Hitchcock-a-thon: Number 17 (1932)


After Rich and Strange was a box office bomb, British International Pictures took Hitchcock off the film he wanted to direct – an adaption of John Van Druten’s play “London Wall” – and assigned him to Number 17 instead. Although he clearly tries to inject some energy into the project, Number 17 unfortunately continues with the early ‘30s trend of mediocre Hitch flicks.

The bulk of the story takes place in a creepy abandoned house, where a detective (John Stuart) is snooping around. Amid the shadows and cobwebs he comes across a jittery homeless squatter (Leon M. Lion) and a bludgeoned corpse. As a gang of thieves show up with a stolen necklace it looks like our hero’s night is just beginning…


Leon M Lion tried to high five his shadow

At 63 minutes Number 17 is Hitchcock’s shortest feature film, but it packs a lot of plot in its running time. And not in a good way. Even upon repeated viewings I found it hard to follow what was happening. Character motivations, plot-points and dialogue exchanges are all utterly contrived and muddled. At least all the villains had the decency to have creepy moustaches. That made things easier.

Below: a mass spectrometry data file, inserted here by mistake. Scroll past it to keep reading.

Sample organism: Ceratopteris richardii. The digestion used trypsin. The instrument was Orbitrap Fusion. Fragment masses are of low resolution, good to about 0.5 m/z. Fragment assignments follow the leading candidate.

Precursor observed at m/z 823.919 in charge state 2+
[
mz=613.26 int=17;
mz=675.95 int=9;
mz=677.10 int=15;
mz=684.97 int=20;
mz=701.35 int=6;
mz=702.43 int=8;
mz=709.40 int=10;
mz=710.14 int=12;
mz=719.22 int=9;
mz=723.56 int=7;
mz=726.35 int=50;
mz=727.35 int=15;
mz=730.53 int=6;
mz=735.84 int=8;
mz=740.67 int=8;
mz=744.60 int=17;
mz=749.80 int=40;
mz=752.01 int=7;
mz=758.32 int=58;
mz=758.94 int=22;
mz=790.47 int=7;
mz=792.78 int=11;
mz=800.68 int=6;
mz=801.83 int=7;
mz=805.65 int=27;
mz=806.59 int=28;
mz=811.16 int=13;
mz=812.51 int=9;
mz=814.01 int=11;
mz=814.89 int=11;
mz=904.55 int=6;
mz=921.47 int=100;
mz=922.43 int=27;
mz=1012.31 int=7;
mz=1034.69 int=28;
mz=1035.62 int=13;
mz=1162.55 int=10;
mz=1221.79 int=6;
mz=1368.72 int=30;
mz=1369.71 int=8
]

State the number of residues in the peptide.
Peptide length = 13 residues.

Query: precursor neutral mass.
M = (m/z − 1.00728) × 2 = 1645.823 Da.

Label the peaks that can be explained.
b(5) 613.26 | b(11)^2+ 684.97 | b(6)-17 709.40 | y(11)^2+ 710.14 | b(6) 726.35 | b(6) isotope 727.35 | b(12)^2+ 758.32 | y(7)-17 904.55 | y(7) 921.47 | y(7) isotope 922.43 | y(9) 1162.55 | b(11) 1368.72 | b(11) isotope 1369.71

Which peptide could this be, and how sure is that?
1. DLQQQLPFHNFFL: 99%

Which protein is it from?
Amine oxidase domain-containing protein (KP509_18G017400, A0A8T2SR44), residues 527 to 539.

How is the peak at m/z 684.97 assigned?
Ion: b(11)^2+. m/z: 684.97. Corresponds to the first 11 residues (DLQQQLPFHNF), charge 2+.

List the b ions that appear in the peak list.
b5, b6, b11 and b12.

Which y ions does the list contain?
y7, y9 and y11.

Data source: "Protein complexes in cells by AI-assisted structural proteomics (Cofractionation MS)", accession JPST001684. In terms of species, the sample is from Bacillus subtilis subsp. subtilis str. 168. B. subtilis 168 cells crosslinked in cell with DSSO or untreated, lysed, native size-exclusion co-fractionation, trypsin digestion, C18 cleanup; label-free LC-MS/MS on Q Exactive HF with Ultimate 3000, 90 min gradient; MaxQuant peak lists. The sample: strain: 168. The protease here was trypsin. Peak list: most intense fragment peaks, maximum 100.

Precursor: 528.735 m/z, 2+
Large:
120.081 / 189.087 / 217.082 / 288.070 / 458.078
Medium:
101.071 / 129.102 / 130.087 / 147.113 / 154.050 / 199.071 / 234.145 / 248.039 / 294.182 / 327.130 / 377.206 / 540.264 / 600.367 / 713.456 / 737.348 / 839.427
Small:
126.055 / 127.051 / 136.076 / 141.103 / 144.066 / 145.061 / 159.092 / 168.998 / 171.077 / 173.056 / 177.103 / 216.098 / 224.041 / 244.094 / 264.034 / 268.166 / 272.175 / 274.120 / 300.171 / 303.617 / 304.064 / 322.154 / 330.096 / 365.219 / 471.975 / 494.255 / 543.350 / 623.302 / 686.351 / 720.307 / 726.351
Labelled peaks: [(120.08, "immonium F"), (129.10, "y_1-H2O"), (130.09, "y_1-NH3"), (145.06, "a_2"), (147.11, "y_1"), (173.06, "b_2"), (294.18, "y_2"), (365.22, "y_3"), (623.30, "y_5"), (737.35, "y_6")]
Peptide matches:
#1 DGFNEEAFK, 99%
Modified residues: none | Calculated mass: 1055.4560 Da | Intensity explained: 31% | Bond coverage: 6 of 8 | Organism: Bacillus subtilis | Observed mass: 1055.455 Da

And then there’s the “comedy”. At the time music-hall comic actor Leon M. Lion was film’s biggest draw, securing him top billing on the posters. Maybe he was funny back then, but I found him as entertaining as a colonoscopy. Expect exaggerated mugging, overblown cockney accents and a running “joke” about a sausage. There’s even a scene with a crook that resembles a game of “Grandmother’s Footsteps”. It’s dire.



Still, what the film lacks in plot or characters it (partially) makes up for in atmosphere. The flickering candle light, long shadows and groaning wind make for effective mood setters.

And thank God for the final 20 minutes where Hitchcock gets to show off his high speed editing in an exhilarating final chase between a bus and runaway train. There’s also an amusing sight gag as the bus rockets past a roadside sign which reads “Stop here for dainty teas”



Despite one or two saving graces, Number 17 is jumbled mess. Upon release it was probably the weakest Hitchcock picture to date. But the worst was yet to come…


One thought on “Hitchcock-a-thon: Number 17 (1932)

  1. Pingback: Hitchcock-a-thon: Final thoughts | Folding Seats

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